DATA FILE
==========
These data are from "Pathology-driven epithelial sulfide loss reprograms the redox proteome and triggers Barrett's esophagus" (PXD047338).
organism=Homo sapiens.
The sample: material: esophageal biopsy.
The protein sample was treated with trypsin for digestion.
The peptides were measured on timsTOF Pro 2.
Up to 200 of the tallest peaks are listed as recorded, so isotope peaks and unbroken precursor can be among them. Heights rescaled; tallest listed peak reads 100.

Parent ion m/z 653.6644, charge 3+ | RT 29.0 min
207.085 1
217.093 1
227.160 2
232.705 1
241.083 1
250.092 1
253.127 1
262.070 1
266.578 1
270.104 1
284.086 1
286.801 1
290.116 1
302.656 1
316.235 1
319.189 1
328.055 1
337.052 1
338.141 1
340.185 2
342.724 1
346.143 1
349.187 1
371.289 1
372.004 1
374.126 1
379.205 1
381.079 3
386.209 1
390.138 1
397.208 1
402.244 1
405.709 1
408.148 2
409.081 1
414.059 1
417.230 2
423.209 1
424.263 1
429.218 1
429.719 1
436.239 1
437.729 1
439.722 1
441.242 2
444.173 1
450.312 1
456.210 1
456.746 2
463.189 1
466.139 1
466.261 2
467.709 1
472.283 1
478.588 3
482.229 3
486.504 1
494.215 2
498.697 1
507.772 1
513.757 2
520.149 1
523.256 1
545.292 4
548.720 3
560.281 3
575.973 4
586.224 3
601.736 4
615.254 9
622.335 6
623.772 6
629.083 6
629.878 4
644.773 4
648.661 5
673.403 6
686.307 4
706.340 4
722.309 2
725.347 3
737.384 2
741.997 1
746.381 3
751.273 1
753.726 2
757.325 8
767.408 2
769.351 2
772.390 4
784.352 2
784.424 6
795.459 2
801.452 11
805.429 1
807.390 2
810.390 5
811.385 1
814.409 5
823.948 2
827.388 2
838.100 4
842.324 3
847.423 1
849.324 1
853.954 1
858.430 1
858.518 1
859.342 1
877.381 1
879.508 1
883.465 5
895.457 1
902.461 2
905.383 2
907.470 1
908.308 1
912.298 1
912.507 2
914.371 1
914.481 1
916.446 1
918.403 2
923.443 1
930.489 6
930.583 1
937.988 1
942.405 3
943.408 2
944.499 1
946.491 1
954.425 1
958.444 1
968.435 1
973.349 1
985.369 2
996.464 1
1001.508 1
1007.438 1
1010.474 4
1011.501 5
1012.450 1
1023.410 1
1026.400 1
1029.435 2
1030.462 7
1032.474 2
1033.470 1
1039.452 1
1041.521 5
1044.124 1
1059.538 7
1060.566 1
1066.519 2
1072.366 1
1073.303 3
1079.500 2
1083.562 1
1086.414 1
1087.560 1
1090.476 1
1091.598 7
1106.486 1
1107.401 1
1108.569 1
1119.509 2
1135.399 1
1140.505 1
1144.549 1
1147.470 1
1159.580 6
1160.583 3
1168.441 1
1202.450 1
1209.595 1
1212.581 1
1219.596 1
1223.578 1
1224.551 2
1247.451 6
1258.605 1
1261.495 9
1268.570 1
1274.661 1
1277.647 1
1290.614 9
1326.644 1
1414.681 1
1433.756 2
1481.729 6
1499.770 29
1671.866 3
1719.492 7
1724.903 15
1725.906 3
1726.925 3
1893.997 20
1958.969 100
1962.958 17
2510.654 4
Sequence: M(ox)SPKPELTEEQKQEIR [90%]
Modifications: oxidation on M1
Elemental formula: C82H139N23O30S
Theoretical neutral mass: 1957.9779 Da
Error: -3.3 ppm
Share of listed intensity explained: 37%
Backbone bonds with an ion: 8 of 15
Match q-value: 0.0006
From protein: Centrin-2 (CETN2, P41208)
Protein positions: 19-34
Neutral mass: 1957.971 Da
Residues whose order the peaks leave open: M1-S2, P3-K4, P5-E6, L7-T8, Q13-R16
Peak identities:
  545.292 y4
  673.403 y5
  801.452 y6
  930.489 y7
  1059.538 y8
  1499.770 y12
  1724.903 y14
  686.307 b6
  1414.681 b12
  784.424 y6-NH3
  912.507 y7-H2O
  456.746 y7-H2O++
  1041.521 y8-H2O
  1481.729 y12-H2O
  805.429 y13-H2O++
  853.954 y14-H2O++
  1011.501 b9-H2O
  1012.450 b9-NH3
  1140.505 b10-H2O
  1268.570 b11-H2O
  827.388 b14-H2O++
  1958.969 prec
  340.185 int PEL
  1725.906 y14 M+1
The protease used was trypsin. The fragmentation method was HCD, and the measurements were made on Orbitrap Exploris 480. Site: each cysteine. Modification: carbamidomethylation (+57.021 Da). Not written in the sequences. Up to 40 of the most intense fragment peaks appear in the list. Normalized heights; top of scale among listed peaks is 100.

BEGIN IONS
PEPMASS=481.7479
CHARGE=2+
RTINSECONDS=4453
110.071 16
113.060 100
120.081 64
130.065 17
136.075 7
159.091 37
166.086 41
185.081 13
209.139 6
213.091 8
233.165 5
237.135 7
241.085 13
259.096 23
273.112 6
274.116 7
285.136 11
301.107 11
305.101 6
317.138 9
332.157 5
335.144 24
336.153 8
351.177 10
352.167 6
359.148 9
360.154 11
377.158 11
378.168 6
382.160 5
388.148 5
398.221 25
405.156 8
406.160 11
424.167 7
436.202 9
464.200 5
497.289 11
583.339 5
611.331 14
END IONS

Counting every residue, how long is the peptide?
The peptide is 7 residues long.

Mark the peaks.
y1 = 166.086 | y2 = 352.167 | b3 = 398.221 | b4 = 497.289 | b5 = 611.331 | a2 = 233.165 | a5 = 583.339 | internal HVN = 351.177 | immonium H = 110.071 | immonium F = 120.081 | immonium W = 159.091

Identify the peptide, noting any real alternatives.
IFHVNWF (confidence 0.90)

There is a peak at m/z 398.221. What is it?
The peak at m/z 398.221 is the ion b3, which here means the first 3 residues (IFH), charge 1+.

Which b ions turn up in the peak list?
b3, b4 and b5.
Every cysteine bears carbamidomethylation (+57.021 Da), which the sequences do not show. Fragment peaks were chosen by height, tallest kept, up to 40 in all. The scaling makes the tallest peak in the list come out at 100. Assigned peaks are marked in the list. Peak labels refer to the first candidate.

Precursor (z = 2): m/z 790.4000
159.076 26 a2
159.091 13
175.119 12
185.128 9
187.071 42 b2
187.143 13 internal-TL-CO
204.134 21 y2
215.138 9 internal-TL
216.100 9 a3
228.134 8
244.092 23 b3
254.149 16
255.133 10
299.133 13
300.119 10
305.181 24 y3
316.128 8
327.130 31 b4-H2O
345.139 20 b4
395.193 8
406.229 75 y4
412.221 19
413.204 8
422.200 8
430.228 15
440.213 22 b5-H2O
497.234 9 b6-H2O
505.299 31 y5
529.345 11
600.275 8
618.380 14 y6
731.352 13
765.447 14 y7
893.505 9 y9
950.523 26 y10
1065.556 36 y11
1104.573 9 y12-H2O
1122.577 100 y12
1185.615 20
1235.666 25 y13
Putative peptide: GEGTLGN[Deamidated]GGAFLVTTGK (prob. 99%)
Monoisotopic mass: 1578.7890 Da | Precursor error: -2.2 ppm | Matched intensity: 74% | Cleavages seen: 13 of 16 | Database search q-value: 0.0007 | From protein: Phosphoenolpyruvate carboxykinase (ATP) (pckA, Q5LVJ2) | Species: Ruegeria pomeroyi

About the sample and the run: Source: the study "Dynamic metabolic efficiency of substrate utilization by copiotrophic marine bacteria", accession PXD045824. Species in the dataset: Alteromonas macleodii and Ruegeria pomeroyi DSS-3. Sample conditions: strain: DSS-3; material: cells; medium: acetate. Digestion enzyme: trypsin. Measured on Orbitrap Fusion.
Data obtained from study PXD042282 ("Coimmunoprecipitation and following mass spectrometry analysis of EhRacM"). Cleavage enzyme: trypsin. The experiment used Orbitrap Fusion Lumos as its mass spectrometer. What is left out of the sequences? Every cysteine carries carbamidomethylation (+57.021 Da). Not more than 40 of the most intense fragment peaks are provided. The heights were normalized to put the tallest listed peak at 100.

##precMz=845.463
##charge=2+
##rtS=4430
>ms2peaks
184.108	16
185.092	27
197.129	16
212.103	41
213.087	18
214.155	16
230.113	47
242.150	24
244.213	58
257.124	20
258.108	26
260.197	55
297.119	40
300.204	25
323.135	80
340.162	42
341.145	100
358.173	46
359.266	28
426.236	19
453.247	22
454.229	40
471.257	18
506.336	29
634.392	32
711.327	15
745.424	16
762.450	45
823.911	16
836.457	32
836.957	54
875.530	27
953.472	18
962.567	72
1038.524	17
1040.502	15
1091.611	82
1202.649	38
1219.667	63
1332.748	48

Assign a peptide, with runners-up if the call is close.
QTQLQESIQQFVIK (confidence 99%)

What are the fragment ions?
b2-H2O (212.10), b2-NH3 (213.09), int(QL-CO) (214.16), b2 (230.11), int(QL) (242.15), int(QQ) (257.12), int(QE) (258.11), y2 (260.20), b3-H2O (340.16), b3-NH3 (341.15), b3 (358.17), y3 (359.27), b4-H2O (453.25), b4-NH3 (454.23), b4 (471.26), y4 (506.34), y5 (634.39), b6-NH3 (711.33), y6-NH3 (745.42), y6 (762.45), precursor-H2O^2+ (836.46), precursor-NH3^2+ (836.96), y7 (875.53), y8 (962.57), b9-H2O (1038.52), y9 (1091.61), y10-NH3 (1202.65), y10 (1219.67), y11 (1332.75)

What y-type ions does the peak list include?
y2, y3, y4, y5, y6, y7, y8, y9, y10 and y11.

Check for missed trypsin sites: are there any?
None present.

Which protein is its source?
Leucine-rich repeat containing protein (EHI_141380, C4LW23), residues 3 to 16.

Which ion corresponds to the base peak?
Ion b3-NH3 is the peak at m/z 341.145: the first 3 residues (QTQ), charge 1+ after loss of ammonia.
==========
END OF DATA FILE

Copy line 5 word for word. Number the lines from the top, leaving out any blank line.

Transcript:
The peptides were measured on timsTOF Pro 2.